3. Military assistance on the part of the United States gives our military authorities very little concern; but it can scarcely be doubted that participation by the United States in this war would necessarily bring about the supplying of our opponents with further war material, particularly of such a kind as that on which the United States, at least outwardly up to this time and on grounds of international law, has imposed limitations, such, for instance, as the direct delivery of U-boats. Moreover, no one who is acquainted with American conditions will entertain any doubt that the American sporting spirit, based upon its English prototype, would result in bringing over to our opponents volunteer contingents which one can surely venture to estimate at a few hundred thousands.
4. [Comments about the European neutrals follow]....
So the question comes down to this, whether our position is so desperate that we are bound to play a win-all lose-all game in which our existence as a world Power and our whole future as a nation would be at stake, whereas the chances of winning, that is, the prospect of crushing England by next fall, are uncertain. This question is to be answered unqualifiedly in the negative.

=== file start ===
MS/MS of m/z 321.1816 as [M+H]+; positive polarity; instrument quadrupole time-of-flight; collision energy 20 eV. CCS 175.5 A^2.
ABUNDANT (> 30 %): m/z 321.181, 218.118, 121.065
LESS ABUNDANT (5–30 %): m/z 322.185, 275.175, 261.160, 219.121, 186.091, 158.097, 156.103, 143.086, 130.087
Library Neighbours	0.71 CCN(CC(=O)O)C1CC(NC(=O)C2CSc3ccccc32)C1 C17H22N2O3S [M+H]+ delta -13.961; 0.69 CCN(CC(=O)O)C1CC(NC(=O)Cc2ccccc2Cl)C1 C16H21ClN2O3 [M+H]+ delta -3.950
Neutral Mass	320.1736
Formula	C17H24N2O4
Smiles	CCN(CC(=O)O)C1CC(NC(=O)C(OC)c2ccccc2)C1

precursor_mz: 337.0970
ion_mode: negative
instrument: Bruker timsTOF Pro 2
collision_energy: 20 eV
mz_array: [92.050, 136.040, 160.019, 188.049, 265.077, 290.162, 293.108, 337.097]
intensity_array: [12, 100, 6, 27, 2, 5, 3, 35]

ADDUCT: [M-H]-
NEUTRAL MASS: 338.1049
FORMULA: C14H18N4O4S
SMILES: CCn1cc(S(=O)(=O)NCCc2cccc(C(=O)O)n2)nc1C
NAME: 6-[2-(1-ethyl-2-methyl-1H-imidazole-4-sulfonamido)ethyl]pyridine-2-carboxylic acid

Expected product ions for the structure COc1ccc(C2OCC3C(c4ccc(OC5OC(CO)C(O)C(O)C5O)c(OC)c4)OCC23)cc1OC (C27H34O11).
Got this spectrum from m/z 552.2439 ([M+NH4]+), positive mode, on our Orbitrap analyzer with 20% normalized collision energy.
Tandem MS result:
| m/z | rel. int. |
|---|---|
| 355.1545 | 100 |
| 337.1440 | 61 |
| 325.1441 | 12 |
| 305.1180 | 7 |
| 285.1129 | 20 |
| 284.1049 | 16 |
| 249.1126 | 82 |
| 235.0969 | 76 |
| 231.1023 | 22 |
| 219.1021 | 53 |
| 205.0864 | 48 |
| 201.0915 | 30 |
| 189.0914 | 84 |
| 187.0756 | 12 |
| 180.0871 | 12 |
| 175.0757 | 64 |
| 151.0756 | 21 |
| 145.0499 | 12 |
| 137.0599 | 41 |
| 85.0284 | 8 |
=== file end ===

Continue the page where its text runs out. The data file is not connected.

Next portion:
The Supreme High Command of the Army denies the possibility of bringing the war to an end through crushing blows delivered by our land forces. That body entertains the belief that a termination of the war is in any event only possible after England or we ourselves have been crushed to the ground. No human being can state with absolute certainty that this point of view is erroneous.... But just as impossible is it for us to deny, with the certainty of being correct, the possibility of ending the war even without the application of the unrestricted U-boat warfare in the course of the year 1916. It is certainly reasonable to argue that our military successes in the west, the failure of the great and long-heralded enemy offensives in the spring, the increasing financial straits of the Entente, and the absence of all prospects of starving us out in the current year, will so increase the general recognition of the fact in England that the prolongation of the war is a bad business, even from the standpoint of British interests, as to make England desist from attempting to carry on the war to the point of our exhaustion. We are cutting ourselves off from the benefits of all these possibilities if, through the adoption of unrestricted U-boat warfare, we drive the United States, and with the United States still other neutral Powers, into making war upon us. Only then will a state of affairs come into being, for which we alone are responsible, on account of which there will be no alternative but to fight the war through to the bitter end, come what may. Therefore there devolves upon us the task of carrying on the U-boat war in such a way as to make it possible to avoid the break with the United States. In this case, we shall be able to list as pure profit all the injuries which we inflict upon England. That these injuries are not inconsiderable is evidenced by the results of the restricted U-boat war carried on since the summer of 1915. The increased number of U-boats which are now at our disposal would increase results many times over....